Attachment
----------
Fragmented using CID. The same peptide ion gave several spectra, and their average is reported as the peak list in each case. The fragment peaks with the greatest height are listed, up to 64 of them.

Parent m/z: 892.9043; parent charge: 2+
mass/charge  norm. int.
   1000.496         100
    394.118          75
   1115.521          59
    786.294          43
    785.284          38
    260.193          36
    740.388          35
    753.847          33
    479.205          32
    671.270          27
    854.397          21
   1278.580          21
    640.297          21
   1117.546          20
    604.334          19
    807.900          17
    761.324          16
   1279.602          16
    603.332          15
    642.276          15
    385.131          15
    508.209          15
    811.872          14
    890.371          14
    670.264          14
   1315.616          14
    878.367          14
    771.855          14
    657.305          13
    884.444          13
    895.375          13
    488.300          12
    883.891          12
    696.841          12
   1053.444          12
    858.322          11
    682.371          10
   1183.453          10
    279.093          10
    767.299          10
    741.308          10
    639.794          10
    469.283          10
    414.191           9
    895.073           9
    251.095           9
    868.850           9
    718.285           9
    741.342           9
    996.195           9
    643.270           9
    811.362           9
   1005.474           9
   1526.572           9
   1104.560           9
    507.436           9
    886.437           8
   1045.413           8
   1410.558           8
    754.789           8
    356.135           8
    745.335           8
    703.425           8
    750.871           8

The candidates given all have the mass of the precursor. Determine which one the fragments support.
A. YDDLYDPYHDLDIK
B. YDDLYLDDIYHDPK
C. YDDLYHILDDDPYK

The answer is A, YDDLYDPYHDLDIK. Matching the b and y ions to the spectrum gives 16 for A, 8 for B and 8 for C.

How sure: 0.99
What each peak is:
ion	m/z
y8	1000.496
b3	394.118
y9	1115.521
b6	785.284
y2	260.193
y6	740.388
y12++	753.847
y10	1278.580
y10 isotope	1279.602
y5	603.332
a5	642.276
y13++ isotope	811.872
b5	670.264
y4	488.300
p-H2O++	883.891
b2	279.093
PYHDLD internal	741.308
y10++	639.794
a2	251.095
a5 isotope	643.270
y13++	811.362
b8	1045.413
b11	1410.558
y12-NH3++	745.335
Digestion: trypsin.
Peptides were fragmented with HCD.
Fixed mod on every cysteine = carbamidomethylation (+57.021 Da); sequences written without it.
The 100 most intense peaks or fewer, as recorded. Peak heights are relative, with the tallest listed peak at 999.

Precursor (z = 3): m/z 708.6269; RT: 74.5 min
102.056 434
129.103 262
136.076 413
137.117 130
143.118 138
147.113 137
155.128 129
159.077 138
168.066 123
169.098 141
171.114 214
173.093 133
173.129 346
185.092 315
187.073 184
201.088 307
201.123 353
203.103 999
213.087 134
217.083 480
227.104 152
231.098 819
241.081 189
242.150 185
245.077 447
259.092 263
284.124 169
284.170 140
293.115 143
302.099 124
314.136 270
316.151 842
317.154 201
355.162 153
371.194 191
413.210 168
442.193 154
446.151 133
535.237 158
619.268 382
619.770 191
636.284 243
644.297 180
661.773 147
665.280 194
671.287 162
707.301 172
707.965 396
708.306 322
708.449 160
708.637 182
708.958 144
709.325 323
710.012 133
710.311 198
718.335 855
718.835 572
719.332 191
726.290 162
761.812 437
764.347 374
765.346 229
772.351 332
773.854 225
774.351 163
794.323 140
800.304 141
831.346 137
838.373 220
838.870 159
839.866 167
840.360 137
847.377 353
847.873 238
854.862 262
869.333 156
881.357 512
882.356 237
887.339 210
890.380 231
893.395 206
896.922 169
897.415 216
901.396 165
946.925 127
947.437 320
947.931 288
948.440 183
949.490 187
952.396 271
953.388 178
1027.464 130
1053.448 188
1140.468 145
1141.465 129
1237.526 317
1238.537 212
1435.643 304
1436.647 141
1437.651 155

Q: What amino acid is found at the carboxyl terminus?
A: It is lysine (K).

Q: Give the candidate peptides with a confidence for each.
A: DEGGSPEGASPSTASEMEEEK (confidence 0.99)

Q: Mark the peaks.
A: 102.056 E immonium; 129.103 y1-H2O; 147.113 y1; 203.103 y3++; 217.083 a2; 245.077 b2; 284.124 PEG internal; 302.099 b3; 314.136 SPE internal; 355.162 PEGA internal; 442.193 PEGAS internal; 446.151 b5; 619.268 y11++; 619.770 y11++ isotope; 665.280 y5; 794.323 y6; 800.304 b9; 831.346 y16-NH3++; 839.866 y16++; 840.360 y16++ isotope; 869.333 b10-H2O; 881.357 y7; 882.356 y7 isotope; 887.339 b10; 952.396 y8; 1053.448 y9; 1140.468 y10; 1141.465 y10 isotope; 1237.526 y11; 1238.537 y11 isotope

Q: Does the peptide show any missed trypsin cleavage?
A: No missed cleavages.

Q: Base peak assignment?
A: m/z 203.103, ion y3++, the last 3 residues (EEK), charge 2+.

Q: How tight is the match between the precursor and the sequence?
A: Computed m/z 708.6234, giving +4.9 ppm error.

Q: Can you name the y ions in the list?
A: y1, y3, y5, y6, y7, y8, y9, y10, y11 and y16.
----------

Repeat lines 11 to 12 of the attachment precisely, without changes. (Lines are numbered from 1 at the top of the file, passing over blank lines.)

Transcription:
    753.847          33
    479.205          32